In painting, sculpture, and installation work, Charles Lutz explores notions of originality and replication, and the way value is constructed in American culture, in particular exploring the intersection between art and commerce.
About Charles Lutz
In painting, sculpture, and installation work, Charles Lutz explores notions of originality and replication, and the way value is constructed in American culture. His “Warhol Denied” series, conceived in 2006, challenges economic assumptions in the art world. Beginning with the 12 versions of Warhol’s Self Portrait (1964), Lutz sent replicas to the Andy Warhol Art Authentication Board for certification; the works were returned stamped “Denied.” This process marked the completion of the works, creating a system by which their value was simultaneously negated and constructed, and thereby conferring them with new monetary worth. A continuation of the series, Lutz’s Babel (2013), which was installed at the 2013 Armory show in New York City, consisted of a tower of 200 Brillo boxes that fair-goers were invited to take away with them. “The idea was to disseminate the Brillo box to the masses,” Lutz has said, “…and create a new dialogue between art and commerce.”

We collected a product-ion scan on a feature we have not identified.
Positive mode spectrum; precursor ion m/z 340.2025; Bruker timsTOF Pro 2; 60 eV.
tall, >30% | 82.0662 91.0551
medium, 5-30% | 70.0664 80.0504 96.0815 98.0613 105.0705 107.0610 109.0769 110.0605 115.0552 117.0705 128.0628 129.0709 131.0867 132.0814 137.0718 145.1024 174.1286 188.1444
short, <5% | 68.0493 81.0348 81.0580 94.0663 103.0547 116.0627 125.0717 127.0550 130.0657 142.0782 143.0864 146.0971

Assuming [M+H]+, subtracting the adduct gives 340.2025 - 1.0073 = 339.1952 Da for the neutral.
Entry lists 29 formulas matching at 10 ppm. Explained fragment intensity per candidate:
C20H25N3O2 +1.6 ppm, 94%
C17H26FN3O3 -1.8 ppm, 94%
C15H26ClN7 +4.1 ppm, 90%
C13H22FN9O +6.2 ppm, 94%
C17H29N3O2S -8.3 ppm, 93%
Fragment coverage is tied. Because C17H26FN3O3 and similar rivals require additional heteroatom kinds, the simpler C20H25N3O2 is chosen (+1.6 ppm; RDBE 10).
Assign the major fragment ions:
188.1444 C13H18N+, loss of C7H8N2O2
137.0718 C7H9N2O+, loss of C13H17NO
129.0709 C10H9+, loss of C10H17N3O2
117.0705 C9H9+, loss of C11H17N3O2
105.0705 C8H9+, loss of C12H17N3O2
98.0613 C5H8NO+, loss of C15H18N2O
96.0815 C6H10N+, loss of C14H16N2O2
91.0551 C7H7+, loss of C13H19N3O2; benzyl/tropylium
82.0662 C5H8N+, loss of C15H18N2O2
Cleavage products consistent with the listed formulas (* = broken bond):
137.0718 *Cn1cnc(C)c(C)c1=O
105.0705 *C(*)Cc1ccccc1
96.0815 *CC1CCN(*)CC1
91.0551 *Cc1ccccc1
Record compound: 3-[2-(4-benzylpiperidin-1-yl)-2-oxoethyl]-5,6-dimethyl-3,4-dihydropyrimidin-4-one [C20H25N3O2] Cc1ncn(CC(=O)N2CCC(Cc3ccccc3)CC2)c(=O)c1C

American, b. 1982, Pittsburgh, Pennsylvania, based in New York, New York